Your farmers are acutely aware of this. How much bacon do you eat? But have you ever made bone broth? We all buy chicken breasts but have you ever rendered lard or tallow? Now there is nothing wrong with loving good bacon (actually you may be ill if you don't enjoy it..) but have you considered the cost? Without fail I have wonderful, well-meaning folks who will buy ten packages of steaks, fifteen pounds of bacon or a dozen chicken breasts and trot merrily home. Now I am stuck with the other eighty pounds of "lesser" cuts to sell. Folks, one hog produces around a hundred and twenty pounds of meat but only ten percent of that is bacon. So we have taken the life of an entire animal so that you can have bacon... I know that I may be belaboring this point but to customers it's meat, to farmers it's a life. There is a real respect and a conviction that comes with that. Unless you've lived as a producer it's hard to grasp the deep need to honor this animal. So how do we become more responsible consumers? It's really quite tasty...

Be bold! Experiment! Buy a nose-to-tail cookbook and use it! Render lard, make bone broth, eat chicken legs and picnic roasts. When you've run out of bacon don't go to the grocery, fry up ham steaks or breakfast sausage instead. When there are no more loin roasts buy shoulder roasts. There is really no end to the process. Once you're eating all kinds of cuts of meat try liver or make beef heart pastrami or head cheese. Get funky with it y'all, because that is how you celebrate this creature's life and really do it justice.

I actually get emotional when I think about all of the amazing food that millions of people will never try or even hear of. Just think about all of the different tomatoes that exist! Truly, it's our own fault when we get bored of food or can't find anything to cook. The world is literally brimming with wonderful treats. Now be empowered! Go find a farmers market, buy something you've never heard of and make something truly beautiful! 

Tag us in your #oddfood photos (success story or failed BOLD attmept!) @hamptonridgefarm!

Bee Adventures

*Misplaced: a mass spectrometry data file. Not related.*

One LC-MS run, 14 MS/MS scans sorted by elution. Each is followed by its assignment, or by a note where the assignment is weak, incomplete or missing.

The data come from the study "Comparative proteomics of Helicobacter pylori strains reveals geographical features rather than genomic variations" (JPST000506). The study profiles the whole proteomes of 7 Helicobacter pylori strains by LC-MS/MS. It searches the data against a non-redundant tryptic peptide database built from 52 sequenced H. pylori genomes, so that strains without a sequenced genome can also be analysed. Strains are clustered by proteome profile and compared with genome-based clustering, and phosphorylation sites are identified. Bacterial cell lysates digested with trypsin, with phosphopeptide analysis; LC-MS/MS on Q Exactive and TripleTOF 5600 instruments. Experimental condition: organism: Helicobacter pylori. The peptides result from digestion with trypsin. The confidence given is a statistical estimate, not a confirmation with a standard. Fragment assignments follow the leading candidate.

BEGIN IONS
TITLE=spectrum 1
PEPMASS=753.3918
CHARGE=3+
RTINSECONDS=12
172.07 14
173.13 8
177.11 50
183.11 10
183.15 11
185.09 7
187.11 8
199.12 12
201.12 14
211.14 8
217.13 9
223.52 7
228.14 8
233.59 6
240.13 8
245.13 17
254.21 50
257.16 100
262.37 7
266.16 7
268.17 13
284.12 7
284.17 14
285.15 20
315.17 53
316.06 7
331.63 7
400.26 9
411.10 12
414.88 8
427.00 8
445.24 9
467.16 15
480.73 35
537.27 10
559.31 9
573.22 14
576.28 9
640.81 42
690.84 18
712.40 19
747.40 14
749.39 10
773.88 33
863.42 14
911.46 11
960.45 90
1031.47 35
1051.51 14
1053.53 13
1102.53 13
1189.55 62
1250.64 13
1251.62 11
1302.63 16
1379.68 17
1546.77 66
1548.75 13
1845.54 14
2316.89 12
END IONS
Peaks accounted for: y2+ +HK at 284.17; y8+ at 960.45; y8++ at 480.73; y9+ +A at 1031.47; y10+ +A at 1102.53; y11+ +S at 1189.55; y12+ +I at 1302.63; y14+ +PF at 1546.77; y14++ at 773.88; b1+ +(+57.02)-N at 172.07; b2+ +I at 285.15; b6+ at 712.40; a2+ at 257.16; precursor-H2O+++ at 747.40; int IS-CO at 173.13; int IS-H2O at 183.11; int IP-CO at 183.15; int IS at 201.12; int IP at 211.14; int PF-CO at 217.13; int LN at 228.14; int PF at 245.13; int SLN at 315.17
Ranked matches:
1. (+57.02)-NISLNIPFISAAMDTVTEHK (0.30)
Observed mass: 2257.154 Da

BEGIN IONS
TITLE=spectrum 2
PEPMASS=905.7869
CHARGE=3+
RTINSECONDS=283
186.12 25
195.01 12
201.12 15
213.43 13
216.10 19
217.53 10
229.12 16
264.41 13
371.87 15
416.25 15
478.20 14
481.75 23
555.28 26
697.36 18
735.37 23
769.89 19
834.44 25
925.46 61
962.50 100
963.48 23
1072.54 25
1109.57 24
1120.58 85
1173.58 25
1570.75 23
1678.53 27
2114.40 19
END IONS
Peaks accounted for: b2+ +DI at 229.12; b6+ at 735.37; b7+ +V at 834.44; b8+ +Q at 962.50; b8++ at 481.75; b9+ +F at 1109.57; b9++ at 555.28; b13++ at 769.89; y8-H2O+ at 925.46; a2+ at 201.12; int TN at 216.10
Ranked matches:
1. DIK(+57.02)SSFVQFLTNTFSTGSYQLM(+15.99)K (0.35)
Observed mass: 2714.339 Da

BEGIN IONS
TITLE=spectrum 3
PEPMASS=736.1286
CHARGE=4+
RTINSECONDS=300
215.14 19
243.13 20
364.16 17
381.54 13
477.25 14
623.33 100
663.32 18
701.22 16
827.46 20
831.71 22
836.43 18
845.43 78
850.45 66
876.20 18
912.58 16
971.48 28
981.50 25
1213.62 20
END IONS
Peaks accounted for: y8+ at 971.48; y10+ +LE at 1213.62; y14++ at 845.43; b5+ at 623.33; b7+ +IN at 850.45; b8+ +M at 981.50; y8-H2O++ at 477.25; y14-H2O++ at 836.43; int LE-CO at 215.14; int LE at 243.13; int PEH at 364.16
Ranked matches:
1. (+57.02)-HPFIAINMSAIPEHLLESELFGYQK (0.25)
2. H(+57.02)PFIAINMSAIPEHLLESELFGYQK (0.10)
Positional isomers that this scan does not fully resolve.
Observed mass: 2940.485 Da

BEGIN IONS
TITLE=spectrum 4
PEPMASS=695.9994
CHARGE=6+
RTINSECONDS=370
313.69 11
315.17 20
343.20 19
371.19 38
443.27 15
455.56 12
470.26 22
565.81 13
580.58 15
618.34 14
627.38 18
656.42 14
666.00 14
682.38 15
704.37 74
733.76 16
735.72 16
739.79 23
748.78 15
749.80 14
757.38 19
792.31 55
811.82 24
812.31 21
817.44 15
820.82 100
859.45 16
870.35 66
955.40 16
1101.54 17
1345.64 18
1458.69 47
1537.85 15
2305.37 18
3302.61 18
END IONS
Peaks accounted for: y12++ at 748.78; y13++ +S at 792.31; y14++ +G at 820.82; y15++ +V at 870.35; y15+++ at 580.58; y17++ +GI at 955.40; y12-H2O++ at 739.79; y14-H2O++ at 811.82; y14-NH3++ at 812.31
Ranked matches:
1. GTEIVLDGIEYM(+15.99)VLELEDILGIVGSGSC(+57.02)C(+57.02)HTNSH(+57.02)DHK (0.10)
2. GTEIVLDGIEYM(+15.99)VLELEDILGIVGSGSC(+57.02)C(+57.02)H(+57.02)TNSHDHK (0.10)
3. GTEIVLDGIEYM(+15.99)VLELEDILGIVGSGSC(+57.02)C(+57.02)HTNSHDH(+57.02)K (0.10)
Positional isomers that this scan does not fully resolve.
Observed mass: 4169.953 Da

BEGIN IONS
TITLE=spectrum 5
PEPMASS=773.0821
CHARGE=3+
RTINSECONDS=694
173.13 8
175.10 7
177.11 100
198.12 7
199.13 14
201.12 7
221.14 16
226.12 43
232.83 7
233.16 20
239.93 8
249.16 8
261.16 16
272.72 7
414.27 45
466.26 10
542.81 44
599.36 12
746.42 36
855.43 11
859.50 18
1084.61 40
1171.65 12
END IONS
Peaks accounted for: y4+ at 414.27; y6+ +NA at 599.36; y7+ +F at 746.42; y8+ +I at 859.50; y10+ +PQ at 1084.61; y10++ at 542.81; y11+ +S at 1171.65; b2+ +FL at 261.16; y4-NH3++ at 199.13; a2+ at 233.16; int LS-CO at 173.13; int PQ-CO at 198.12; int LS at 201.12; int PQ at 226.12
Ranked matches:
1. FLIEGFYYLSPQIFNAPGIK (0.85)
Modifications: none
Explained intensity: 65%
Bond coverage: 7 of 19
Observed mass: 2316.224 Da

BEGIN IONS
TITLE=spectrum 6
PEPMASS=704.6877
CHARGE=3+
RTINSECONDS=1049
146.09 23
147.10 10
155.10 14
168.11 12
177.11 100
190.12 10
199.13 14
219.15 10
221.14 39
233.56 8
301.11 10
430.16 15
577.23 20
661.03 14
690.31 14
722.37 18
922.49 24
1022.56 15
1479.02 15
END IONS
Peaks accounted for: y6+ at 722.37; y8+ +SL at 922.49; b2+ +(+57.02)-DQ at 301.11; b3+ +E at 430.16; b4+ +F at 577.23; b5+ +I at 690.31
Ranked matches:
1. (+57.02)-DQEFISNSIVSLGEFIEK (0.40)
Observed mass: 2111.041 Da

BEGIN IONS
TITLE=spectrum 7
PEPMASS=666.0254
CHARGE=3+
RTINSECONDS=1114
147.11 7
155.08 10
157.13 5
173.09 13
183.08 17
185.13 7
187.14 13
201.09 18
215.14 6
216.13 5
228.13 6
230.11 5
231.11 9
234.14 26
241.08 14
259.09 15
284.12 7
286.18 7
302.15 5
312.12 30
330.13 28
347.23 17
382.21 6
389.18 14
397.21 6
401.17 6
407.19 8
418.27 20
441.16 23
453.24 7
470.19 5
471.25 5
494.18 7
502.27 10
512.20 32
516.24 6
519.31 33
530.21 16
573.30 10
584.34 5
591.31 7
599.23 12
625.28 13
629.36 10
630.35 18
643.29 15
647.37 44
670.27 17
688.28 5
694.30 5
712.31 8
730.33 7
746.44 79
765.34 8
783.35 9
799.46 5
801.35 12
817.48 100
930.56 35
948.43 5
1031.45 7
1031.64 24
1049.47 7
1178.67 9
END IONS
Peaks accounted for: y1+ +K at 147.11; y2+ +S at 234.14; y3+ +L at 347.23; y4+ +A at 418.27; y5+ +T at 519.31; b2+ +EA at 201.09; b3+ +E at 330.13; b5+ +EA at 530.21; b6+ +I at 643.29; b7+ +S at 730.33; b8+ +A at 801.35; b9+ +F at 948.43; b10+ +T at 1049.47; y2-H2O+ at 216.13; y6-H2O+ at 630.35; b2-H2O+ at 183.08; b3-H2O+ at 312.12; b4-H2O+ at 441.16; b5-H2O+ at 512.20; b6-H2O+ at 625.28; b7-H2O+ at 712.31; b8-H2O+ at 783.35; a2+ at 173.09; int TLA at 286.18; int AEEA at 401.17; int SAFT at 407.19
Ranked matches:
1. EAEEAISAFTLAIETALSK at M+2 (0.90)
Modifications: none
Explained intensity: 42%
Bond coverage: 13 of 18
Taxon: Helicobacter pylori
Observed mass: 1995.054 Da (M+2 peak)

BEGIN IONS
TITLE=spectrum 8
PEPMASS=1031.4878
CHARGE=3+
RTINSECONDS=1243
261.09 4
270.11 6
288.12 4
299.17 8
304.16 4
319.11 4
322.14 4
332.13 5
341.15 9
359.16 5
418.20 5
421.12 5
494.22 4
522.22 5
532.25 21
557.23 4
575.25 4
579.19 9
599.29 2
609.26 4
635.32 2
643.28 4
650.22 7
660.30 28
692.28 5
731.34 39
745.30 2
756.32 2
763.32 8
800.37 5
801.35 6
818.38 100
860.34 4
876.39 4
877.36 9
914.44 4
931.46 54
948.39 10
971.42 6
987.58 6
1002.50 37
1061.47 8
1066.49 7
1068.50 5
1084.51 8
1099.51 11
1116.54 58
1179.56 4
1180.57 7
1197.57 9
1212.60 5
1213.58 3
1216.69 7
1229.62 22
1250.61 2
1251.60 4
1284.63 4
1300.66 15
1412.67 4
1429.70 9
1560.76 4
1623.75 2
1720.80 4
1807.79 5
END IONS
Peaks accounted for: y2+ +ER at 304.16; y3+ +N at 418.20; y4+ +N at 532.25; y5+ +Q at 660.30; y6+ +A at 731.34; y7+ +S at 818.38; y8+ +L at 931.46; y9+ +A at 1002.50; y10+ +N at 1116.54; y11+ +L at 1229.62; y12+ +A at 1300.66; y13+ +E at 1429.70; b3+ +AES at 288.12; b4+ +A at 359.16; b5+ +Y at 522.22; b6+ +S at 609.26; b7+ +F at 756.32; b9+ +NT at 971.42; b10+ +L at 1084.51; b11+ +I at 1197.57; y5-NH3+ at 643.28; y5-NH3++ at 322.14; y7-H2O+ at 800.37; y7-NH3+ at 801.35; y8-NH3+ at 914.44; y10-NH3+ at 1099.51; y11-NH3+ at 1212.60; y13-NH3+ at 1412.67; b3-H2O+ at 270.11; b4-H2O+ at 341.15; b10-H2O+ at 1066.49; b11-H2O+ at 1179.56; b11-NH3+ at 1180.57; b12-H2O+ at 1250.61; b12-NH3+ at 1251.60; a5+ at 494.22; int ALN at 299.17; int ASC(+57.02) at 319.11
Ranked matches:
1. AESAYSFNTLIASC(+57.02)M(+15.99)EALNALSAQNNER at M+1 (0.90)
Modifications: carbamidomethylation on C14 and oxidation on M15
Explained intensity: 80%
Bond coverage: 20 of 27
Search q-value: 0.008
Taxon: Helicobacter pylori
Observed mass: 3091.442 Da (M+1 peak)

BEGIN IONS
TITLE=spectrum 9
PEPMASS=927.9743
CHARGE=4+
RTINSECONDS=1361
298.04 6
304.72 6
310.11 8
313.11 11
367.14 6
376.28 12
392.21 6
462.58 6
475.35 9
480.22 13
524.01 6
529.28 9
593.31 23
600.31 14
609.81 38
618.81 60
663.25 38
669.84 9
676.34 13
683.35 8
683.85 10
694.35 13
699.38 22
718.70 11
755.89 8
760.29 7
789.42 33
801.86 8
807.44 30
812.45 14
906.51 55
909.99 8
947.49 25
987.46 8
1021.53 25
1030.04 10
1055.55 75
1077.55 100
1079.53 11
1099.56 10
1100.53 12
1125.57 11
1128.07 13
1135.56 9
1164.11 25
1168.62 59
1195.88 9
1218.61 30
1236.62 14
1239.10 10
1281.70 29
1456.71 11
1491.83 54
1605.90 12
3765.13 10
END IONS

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One thing we don't discuss much from the farm  whether that's on social media or on a tour is the beehives. Although they may appear to be an afterthought they are pertinent to every part of what we do. From wild blackberries, and garden veggies to clover in the pastures. There isn't a whole lot we do with the bees through the winter months but on a "warm" day I try to peek in and give them another winter patty if they don't have enough honey stored to make it through the winter. (I typically offer them regardless because if they don't need them they won't eat them.) I had done a routine "peek" in  mid-December and was anxious to check on them after these cold temperatures to make sure they still had food and were faring alright. So on Tuesday the forecast was in the 40's and I took what appeared to be my best chance. Now typically, in summer months I'll wear my full suit but in weeks prior there had been very little activity and so I had opted for warmth and went with my regular winter chore clothes (flannel lined work pants and a hoodie) along with my gloves and veil for extra protection. It had worked splendid keeping me warmer than the suit would have and still offering plenty of protection. One thing I forgot was it was only in the 30's during my previous check-in. And so this afternoon I slogged out rather chipper and strode boldly up to my first hive. I lifted the lid off to see lots of bees peering through the hole in the inner cover. I slid my hive tool under the inner cover and pryed it up. With a loud crack and jolt it was freed from the outside of the deep box and I lifted it off and wet it aside. There were a lot more bees in the top of the box than last month. A great sign, but simultaneously as I was lifting off the cover at least 5 darted toward me extremely unhappy about my little visit I had planned. And so as usual I backed off and began walking through the yard to let them calm down a little bit and hopefully they would fly back to the hive and settle down. So after a few moments with only about 3 still buzzing around my veil my impatience got the best of me and I walked a little less bravely back up to the hive. I set the fresh patty in as bees were angrily buzzing all around my head. Then it hit me. On the right side of my neck the smallest prick which then begins to burn. I took off across the yard wondering how many assassins these ungrateful bees had now recruited. Almost back to the garage I felt it. A tiny little insect walking up my back between my shoulders. Beginning to sweat, begging the bee not to sting me and praying more fervently than ever before I called out to me friend who was helping me that she had to help me get my sweatshirt off as there was at least one bee in there. We were eventually able to fin-angle her out without crushing her. But another had gotten stuck and in the process of trying to peel my sweatshirt off she stung me right in the armpit of all places. Now both stings are burning like crazy and I'm unsure how many other bees could still be on the attack. Throwing my hoodie across the drive way I bolted inside for cover. After examining my injuries and removing the stingers as carefully as possible I was not looking forward to my last two hives. I decided to forgo the warmth for the much wiser option of protection and suited up. The next two hives were much friendlier, but for three days I considered my unruly bees as the sting areas became red and swelled, the next afternoon they began itching like crazy before finally subsiding.